A woman hopping up and down in the glistening shallows is screaming about a jellyfish. “Ahhhhh,” she shrieks to her children who are playfully splashing at the edge of the water. “I got stung by a jellyfish!” Her yells carry up the beach to where I sit crosslegged on a stretch of white sand soaked by early-afternoon sun. It interrupts my determined deep breathing in preparation to wade into the waters of Northern California’s Tomales Bay, a 15-mile-long inlet of the Pacific Ocean. I am afraid of jellyfish. I am also afraid of other fearsome facets of this bay: baby great whites, leopard sharks, sea lions, stingrays, and strong ocean currents.
As the woman continues to shriek, I picture myself swimming into a jellyfish and emerging with its tentacles wrapped around my head. My breathing goes shallow, but there is no turning back, because soon Bonnie Tsui, author of the book Why We Swim, will join me on the beach.
Why We Swim is an adventurous, deeply researched inquiry into the pursuit of an activity uniquely defined by joy and fear. It’s also a personal document of her own love for water: she learned to swim at five years old and now gets in the water nearly every day. She has swum from Alcatraz to San Francisco and gone free-diving for abalone along the Sonoma Coast despite the many hazards (“cold water, rip currents, rocks, kelp tangles, heavy surf, sharks”). I’ve asked Tsui to accompany me as I attempt this meager personal first: swimming past where my feet can touch sludgy bottom. It’s no Alcatraz swim, but just considering it, I’m gripped by an apprehension both specific to Tomales Bay and generalized to swimming.
Underneath that apprehension runs the promise of freedom and awe that I associate with water. That blue, glittering promise of escape has called to me over the past year-plus of lockdowns and wildfires, dread, and isolation. I developed a relentless longing for getting on or in the open water. All the while my water worry lurked. I went swimming in the bay, but never in depths taller than myself. I paddle boarded, but always close to the coastline.
Tsui is wearing a tank top, flowing floral skirt, and neon reflective shades. She’s trailed by two friends, Rachel and Elizabeth, who just ended a woodsy writer’s retreat nearby. We all sit in a circle on the beach, making introductions and applying sunscreen on this 71-degree afternoon. Elizabeth, a novelist and poet, asks with nonjudgmental curiosity, “So, Tracy, what is the fear exactly?” I explain how growing up I was afraid of sharks in the pool and how, even now, I panic if I get water up my nose. I can swim but I don’t know how to do breathwork and fancy moves. Mostly, it’s the murk, the thought of creatures unseen below the water.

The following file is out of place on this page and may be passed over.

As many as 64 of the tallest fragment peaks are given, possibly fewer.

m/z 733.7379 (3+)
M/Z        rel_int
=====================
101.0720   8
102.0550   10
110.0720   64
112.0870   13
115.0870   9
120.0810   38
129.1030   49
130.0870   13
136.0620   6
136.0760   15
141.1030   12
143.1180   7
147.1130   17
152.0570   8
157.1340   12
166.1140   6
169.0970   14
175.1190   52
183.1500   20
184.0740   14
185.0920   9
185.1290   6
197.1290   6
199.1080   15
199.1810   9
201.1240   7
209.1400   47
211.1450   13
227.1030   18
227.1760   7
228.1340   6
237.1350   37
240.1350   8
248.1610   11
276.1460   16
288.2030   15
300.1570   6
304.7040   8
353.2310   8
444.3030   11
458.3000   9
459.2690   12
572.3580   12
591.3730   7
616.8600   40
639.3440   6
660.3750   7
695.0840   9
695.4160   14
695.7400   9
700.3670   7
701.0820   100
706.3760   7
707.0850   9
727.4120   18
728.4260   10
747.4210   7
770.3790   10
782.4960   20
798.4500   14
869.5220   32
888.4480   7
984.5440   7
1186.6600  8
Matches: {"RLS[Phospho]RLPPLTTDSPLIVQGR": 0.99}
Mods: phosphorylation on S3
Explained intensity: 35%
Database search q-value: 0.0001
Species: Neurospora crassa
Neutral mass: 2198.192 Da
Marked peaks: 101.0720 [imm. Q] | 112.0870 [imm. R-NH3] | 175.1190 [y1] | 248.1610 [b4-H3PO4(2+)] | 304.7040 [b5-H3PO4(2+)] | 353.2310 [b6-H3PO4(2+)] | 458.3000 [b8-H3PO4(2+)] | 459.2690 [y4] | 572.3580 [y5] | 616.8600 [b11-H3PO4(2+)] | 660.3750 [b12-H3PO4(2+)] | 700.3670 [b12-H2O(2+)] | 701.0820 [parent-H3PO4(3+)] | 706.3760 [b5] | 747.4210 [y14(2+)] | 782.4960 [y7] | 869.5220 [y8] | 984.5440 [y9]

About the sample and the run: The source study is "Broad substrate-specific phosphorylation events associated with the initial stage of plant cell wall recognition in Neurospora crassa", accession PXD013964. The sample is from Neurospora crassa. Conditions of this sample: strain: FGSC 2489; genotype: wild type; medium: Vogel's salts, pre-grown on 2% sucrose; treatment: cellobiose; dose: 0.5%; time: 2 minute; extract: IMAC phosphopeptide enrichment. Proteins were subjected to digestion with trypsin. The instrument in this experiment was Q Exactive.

My mind roils with what-ifs involving fins and scales and teeth and slime. It recalls childhood fears of a monster in the closet, the need to check under the bed. In the last several post-vaccination weeks, I’ve set timers to reserve quick-to-book lap lanes at the local pool, even though my best move is a head-always-above-water breaststroke. The murky depths of Tomales Bay, though, are my first formidable hurdle.
Tsui suggests that I strap on my as-yet-unused swimming goggles to take the mystery away. “If you can see it, maybe it won’t be so scary,” she says with a chill, down-to-earth delivery.
Feeling like I’ve lucked into an aqua-literary group therapy session, I explain my growing obsession. How last summer I routinely rallied my husband and 3-year-old to the beach at the crack of dawn, toting scads of sand toys and snacks so that I could steal a few minutes swimming. How in the winter I found myself stripping down to my underwear to plunge into the icy bay with an uncontrollable yelp. How I decided to learn to stand-up paddleboard in 50-degree weather. How I recently tried out kayak camping. How these many months have transformed me into someone with a water thermometer, inflatable SUP, and multiple wind and tide apps.
“You’re becoming who you want to be,” says Tsui.
I’m not sure that those are her exact words, because I’ve already put my notebook away. Later, we’ll try to reconstruct what she said, because it left the distinct imprint of a feeling, if not a journalistic record, and that’s the best recreation we’ll be able to manage. Thinking on it, though, I’ll realize the feeling of it is more like: “You’re becoming who you are.” A contradictory statement that I want to swim inside.
Before heading into the water, we recount the various creatures found in the bay, including those jellies. “These jellyfish don’t sting,” Tsui tells me. (Moon Jellyfish commonly spotted in these waters and washed up onshore do not sting humans.) When I tell Tsui about the shrieking woman down the beach, she shrugs that it’s possible there might be a stinging kind out there. My brain feeds on such remote possibilities.